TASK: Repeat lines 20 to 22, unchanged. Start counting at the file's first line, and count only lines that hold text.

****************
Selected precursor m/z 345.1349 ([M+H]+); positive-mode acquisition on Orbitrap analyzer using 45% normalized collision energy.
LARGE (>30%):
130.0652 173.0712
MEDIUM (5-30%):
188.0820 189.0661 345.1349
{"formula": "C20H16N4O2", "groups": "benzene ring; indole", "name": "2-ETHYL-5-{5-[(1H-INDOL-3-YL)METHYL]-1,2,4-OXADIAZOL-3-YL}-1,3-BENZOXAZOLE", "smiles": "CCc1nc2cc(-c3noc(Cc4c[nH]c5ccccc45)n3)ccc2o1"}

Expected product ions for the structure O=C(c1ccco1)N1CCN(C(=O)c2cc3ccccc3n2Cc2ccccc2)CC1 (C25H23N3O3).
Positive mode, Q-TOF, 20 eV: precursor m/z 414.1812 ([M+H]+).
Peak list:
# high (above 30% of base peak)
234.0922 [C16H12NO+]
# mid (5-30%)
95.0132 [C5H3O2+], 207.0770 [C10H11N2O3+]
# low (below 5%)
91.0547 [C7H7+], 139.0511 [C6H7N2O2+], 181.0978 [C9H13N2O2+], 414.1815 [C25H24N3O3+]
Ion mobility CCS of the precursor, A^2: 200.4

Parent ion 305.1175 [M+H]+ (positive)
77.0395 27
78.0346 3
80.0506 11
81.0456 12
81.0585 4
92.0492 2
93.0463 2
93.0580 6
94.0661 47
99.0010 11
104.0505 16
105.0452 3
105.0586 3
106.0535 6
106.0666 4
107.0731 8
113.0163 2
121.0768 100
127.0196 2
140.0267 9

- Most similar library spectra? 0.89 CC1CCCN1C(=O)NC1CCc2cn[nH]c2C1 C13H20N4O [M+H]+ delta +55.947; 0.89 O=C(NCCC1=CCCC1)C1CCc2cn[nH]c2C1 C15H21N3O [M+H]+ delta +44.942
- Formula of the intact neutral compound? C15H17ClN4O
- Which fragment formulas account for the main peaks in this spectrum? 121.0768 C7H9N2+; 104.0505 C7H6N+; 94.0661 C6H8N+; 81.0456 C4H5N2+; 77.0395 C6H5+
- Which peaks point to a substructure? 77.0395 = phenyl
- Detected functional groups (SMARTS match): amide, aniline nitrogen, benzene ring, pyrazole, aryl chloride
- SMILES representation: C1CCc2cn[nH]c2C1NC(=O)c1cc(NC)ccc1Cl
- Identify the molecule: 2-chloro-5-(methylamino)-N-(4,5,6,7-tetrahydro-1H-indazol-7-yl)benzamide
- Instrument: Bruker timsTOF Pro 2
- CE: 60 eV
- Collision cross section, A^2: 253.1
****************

80.0506 11
81.0456 12
81.0585 4